My main research interest is Human-Computer Interaction (HCI), focusing on making the user experience more natural, seamless and integrated into the physical world. I have entered a Master of Math in Computer Science program at Cheriton School of Computer Science at University of Waterloo with a certain goal in mind — to make a contribution to the field of HCI and to narrow a gap between humans and machines by developing intelligent systems that try to understand their users. At that point, I was especially interested in the research of my advisor Jesse Hoey: smart technologies that use Artificial Intelligence to interact with cognitively disabled older people.
I have became involved with ePad project which is aimed to develop and improve a customizable multitouch creative arts device for Alzheimer’s patients, and this project has exposed me to the exciting world of Natural User Interfaces (NUI) and multitouch devices. I have explored various hardware methods that enable multi-finger tracking on large surfaces and have even upgraded my advisor’s multitouch coffee table by changing its sensing setup from FTIR to DSI. This hands-on experience has given me a better understanding of the current state of sensing technology, its strengths and drawbacks.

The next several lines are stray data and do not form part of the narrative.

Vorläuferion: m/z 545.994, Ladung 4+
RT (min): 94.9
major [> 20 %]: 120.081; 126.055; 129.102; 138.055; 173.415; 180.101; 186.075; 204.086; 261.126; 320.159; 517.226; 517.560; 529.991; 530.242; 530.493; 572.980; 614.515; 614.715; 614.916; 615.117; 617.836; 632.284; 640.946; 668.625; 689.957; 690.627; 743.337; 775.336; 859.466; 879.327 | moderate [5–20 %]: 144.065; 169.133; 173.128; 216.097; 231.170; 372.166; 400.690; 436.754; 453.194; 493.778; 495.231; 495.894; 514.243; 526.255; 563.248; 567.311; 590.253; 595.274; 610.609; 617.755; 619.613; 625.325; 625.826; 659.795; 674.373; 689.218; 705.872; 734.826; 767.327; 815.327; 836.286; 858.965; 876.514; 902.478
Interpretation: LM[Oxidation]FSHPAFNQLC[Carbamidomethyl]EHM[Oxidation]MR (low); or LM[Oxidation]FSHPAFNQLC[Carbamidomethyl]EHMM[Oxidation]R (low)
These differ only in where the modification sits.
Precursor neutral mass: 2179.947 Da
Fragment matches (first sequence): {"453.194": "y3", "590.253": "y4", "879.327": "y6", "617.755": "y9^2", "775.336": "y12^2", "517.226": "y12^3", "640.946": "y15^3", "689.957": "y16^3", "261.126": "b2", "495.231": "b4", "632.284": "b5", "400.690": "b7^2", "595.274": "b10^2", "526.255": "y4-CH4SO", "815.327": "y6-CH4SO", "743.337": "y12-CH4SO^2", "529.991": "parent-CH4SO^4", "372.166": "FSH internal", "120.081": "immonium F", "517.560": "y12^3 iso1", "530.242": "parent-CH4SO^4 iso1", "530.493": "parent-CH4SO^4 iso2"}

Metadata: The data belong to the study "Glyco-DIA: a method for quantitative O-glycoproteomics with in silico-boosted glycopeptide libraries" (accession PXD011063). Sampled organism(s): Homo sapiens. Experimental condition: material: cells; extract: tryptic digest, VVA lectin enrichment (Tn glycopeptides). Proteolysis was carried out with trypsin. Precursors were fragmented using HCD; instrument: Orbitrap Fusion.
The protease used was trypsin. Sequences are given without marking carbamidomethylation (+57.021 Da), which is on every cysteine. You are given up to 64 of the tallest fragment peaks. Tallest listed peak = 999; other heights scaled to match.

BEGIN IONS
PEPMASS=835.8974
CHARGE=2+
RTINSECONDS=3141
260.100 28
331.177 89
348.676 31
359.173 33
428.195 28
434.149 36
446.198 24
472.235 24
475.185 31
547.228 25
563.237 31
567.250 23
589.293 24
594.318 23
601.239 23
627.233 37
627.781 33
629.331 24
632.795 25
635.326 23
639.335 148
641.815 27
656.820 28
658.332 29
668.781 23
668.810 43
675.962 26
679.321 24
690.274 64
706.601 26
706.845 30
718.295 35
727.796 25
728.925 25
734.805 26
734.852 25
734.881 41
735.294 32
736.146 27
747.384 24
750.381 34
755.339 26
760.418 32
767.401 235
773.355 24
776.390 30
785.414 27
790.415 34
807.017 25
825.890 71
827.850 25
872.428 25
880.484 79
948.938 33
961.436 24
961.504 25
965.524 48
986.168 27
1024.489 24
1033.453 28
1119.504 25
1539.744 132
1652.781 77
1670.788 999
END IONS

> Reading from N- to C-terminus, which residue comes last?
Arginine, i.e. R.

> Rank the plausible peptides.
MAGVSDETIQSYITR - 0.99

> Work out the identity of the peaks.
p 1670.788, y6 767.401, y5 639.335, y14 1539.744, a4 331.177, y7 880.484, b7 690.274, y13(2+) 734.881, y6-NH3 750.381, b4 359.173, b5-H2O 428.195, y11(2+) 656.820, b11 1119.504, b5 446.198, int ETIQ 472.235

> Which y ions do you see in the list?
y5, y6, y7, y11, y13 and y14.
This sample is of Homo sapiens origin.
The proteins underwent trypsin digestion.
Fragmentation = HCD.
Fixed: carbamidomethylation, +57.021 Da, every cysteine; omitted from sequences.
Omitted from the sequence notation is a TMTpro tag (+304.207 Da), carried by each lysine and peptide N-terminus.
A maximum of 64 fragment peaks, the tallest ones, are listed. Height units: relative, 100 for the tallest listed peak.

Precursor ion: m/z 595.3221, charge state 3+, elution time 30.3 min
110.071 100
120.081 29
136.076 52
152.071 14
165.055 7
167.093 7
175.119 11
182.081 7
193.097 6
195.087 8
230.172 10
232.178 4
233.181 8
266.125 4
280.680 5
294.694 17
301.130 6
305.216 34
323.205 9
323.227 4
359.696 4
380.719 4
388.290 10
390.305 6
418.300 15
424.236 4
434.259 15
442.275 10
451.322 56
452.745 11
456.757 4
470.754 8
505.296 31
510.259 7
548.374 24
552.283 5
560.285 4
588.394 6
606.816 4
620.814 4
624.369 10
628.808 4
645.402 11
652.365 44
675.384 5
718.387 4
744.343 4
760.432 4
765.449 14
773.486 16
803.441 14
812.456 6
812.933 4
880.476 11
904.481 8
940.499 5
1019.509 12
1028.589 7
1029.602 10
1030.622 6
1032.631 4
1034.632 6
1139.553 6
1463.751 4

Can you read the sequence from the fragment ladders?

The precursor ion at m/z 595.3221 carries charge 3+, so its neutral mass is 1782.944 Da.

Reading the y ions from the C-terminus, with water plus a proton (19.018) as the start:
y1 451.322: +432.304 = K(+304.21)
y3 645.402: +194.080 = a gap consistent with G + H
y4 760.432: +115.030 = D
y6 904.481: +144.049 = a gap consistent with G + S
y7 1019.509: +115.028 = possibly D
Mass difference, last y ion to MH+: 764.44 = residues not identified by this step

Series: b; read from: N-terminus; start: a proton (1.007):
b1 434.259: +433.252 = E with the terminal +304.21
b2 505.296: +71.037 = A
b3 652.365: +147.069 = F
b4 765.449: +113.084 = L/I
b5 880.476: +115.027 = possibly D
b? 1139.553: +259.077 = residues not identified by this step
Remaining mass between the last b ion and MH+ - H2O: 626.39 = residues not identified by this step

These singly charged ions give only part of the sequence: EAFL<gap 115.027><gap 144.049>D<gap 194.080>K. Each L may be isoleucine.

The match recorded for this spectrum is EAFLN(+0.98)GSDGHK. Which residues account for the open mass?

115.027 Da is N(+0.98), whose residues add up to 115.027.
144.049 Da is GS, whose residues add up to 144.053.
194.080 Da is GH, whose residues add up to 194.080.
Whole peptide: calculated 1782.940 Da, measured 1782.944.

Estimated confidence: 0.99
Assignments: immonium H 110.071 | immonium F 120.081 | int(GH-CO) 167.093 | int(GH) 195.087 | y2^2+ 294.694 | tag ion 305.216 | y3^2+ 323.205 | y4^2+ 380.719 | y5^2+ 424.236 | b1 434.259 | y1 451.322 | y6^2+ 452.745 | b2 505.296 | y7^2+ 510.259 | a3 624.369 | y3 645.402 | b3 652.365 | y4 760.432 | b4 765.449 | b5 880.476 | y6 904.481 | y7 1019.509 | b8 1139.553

Later I have observed the upgraded table’s ability to detect human palms at some distance above the surface of the table. Wishing to take an advantage of this ability, I have developed a vision-based tracker (using C++ and frameworks OpenCV and ) that is able to track both on-surface and above-surface objects (see figure on the left). This tracker has enabled me to study the ways people may interact with a multitouch surface by moving their hands above it, and therefore it inspired the further direction of my research.
When I became interested in studying this above-surface interaction, Mark Hancock became my co-advisor and helped me to narrow my research towards the problem of item selection for above-surface interaction. I have conducted two user studies: first to elicit gestures for above-surface selection from a group of users and then to evaluate the performance of several gestures. This research have formed my Master’s thesis titled Investigating Selection above a Multitouch Surface.
Some other research areas that I would like to explore are: collaborative systems, ambient information displays, augmented reality, autonomous mobile robots (ground and flying), intelligent multi-agent systems and many more.